Russian President Vladimir Putin has secured parliamentary support for his plan to replace elected regional governors with his own appointees.
Western leaders have voiced concern about Putin's reforms
The plan was approved by 358 votes to 68 in the lower house, the State Duma.
Now it only has to be passed by the upper house - widely seen as a formality - before becoming law.
The measure has been opposed by Russian liberals and Communists, and western governments concerned that it could undermine democratic advances.
Mr Putin proposed the move after September's deadly mass hostage-taking at a school in Beslan, in the North Caucasus.
He says the change is needed to strengthen the country's defences against terrorism.
The parliament also voted to raise the threshold for registering political parties, by raising the minimum number of members from 10,000 to 50,000.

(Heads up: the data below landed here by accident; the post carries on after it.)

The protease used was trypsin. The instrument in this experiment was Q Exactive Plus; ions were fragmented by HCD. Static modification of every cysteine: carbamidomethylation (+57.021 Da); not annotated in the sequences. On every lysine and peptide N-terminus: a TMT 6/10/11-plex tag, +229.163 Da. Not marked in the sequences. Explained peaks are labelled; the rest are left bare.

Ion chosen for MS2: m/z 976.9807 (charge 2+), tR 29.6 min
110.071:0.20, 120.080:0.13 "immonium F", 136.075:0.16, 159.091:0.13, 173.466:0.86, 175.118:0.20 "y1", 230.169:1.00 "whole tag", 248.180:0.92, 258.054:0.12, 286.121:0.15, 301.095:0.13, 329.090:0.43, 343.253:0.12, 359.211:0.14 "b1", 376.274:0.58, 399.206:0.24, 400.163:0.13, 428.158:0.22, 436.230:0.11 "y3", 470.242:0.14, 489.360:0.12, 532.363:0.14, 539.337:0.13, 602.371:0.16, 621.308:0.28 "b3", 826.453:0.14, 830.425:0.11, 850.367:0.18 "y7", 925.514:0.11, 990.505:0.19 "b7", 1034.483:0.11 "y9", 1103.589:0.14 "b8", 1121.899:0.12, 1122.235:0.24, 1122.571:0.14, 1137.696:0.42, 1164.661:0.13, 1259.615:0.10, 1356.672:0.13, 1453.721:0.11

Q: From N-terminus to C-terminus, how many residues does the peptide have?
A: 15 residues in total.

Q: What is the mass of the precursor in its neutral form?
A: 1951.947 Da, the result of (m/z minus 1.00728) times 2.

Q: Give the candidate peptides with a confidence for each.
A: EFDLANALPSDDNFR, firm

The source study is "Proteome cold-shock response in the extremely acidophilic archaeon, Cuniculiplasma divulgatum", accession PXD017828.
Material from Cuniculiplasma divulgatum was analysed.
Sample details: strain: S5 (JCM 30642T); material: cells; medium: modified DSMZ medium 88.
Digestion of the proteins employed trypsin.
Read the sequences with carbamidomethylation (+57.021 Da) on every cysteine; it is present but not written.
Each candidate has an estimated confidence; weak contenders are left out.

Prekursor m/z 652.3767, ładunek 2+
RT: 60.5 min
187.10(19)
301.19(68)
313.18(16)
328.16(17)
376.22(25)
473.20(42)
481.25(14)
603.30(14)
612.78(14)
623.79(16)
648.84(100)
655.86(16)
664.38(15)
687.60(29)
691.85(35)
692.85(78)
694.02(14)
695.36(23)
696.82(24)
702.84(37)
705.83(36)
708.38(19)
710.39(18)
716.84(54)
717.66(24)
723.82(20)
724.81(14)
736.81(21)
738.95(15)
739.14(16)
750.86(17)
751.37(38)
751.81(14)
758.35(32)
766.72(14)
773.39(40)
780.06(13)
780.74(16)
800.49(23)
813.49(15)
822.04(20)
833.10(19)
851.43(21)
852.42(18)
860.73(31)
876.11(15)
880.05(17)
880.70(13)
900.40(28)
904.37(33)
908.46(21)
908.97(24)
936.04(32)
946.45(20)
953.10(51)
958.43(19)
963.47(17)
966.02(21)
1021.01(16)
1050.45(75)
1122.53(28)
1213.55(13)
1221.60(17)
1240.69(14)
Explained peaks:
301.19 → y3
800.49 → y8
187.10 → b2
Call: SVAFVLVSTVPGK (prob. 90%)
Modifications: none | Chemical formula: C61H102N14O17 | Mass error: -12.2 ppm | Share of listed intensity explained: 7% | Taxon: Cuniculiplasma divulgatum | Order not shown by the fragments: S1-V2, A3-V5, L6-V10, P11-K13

When Mr Putin unveiled the reforms in September, then US Secretary of State Colin Powell said the Kremlin was "pulling back on some of the democratic reforms".
Chris Patten, at the time the European Union's outgoing external relations commissioner, also questioned the value of the reforms, which he said would boost the Kremlin's power.
Mr Putin says the plans are necessary to combat international terrorism and prevent Russia splitting apart.